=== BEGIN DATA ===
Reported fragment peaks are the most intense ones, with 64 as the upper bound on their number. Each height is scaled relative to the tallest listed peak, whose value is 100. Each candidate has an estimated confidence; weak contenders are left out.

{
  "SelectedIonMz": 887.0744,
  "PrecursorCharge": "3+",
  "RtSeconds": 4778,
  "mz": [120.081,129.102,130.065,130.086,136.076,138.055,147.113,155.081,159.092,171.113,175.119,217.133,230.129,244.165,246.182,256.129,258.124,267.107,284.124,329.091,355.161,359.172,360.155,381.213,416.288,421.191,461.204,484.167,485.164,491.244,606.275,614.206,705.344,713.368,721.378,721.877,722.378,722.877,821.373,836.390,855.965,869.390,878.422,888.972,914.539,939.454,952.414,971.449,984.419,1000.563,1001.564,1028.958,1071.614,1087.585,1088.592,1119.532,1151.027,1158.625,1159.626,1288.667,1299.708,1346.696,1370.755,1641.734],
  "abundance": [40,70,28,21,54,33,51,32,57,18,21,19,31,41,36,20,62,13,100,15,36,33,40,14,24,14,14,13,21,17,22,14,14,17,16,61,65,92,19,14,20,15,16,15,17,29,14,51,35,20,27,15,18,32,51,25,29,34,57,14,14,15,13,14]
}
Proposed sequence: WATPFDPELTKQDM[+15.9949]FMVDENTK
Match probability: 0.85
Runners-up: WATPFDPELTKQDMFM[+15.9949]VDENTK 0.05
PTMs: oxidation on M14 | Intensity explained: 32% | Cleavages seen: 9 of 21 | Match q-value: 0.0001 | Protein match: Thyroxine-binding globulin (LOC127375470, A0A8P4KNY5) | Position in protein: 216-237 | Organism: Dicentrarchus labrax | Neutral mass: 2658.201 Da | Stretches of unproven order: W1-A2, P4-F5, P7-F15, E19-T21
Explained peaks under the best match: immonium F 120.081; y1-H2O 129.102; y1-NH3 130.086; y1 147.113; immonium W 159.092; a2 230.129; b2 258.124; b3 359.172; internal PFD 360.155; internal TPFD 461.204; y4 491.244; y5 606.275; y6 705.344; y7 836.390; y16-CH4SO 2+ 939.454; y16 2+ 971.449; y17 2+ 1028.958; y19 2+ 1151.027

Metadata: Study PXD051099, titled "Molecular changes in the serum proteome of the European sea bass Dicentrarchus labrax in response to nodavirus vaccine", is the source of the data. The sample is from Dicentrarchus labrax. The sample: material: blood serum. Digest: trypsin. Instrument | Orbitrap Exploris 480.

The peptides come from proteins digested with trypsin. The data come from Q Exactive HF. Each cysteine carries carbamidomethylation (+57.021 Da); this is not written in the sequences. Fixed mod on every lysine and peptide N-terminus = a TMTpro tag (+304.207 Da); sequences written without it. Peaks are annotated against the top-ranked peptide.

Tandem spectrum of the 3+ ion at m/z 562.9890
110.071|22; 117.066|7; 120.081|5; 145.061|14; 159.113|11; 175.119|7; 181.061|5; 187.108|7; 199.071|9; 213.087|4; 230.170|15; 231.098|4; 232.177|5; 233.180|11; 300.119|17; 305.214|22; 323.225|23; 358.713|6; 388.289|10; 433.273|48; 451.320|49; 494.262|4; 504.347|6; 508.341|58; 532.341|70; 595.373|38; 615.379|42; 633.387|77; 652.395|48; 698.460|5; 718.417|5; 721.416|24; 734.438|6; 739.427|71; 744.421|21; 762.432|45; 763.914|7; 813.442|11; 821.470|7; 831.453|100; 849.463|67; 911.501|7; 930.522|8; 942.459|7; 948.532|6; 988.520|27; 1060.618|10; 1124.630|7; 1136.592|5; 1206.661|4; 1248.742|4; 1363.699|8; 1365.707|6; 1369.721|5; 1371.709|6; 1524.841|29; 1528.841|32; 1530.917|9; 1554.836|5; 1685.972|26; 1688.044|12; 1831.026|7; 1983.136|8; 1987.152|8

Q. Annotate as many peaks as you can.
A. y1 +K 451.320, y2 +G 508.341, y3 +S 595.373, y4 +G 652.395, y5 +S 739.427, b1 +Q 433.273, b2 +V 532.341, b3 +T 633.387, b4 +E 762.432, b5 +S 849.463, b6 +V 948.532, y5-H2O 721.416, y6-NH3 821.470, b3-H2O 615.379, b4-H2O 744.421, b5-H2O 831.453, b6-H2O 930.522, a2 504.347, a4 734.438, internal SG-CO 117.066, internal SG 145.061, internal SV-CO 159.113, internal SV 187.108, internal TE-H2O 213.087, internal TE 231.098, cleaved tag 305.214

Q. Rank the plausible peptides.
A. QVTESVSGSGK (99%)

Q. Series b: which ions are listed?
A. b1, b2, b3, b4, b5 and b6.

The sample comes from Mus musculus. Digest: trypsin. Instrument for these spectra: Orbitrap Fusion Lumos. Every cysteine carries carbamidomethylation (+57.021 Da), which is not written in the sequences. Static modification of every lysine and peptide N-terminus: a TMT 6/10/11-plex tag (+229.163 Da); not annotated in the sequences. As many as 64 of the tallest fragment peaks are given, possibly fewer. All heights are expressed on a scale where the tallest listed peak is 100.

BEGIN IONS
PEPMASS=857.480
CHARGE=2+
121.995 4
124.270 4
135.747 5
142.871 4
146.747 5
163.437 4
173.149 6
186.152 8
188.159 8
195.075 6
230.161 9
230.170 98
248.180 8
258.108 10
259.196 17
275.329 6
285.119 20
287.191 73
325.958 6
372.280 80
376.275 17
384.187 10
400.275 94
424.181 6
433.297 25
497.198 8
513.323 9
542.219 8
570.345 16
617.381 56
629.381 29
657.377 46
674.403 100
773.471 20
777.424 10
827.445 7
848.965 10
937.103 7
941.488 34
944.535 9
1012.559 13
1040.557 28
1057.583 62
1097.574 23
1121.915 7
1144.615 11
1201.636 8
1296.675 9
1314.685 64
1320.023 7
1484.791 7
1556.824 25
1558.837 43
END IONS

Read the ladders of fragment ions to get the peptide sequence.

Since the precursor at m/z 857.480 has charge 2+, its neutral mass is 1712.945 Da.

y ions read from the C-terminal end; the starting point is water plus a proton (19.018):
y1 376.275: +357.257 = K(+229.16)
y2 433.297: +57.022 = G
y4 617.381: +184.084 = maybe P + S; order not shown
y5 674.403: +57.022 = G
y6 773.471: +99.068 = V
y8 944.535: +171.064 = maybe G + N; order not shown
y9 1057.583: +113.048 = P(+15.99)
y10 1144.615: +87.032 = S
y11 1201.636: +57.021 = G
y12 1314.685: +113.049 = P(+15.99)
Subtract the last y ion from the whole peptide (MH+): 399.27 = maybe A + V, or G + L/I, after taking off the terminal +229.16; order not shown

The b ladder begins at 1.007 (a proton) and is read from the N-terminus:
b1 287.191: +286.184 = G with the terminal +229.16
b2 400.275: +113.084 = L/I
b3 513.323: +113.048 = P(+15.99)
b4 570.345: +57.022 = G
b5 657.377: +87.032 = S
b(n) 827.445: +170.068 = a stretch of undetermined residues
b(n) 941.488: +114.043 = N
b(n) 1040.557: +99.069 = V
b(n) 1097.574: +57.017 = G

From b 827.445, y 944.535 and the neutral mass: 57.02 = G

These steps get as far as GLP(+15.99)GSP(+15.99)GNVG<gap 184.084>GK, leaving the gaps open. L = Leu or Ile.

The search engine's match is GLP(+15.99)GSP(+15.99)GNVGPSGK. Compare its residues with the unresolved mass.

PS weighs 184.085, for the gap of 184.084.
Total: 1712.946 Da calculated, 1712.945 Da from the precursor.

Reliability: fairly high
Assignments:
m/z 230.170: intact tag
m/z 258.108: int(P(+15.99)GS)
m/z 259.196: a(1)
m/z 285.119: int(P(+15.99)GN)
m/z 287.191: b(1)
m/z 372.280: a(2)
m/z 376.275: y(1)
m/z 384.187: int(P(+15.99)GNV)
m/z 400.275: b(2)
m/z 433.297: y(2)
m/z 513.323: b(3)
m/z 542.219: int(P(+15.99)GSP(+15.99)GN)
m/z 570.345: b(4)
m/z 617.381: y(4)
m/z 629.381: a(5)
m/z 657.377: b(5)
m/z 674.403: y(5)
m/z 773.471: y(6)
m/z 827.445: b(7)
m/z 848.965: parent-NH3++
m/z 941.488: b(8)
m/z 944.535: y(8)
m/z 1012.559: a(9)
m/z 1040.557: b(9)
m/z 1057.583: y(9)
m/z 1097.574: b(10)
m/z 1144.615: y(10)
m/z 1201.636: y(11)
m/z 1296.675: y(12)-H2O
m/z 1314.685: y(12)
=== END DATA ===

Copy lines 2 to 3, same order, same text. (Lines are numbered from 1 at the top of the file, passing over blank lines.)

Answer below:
{
  "SelectedIonMz": 887.0744,